Michael Rea, who's a philosophy prof. at Notre Dame, as well as President of the the Society of Christian Philosophers, recently and infamously issued an apologetic disclaimer on behalf of the SCP for a keynote address by Richard Swinburne in which Swinburne took a politically incorrect position. I plan to do a separate post on that controversy, but for now I'd like to note that there's a subtext to Rea's reaction. He has a position on gendered theological usage that's likely related to his position on LGBT issues:
1. There's duplicity and incoherence of Rea's position. He tries to play both sides of the fence. On the one hand he says God is beyond gender. On the other hand he says God is equally masculine and feminine. But if God is beyond gender, then he isn't both masculine and feminine, but neither. In that event we need to abstract away from our idea of God everything we associate with masculinity or femininity. The result is to depersonalize God. God becomes more like a principle.
2. Among other things, his analysis suffers from a basic equivocation. Gender terms exist in ascending orders of abstraction:
Every man is male, but every male isn't a man. A man and a bull are both male, but a bull isn't a man.
Masculinity is an abstract property that can be variously exemplified. Although men and males are concrete, physical instances of masculinity, masculinity is immaterial.
We can also associate gender with inanimate objects. It's natural to think of a Ferrari as masculine. Perhaps feminists would say that's sexist. So much the worse for feminism.
Masculinity is more fundamental than men or males. In principle, God could have masculine properties. And God's masculine properties would be exemplary for their instantiation in men or male animals. So the masculine representation of God in Scripture is not metaphysically misleading. That's a coherent concept.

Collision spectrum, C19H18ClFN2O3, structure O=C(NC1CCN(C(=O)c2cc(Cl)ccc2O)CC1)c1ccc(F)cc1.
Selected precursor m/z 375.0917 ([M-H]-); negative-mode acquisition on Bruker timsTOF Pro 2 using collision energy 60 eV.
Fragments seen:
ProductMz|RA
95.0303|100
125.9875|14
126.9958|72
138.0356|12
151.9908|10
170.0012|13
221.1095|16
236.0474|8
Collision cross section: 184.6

3. We can also view the issue along the lines of a novelist. A novelist will create male and female characters. Obviously, there has to be something in the novelist that he puts into the characters. That comes from his imagination.
In the case of a male novelist, his female characters reflect his experience of women. And he describes them from a masculine standpoint.
Of course, divine creativity isn't based on God experiencing the world. So there's a difference. The feminine paradigm originates in God in the sense that God has an idea of femininity. And God makes counterparts that mirror that concept.
4. Scripture uses many metaphors for God. A few of these might be gender neutral (e.g. light, fire, potter). In theory, a farmer might be female. However, farming in the ancient world sometimes required physical strength.
In Scripture, God is a king. That might seem gender neutral inasmuch as you can have queens. However, in the ancient world, kings often had to be warriors. So it has a stereotypically masculine connotation. Indeed, Scripture frequently depicts God as a warrior.
Same thing with shepherds. A shepherd had to be able to protect the flock from major wild predators (e.g. bears, lions, wolves). So that has stereotypically masculine connotations.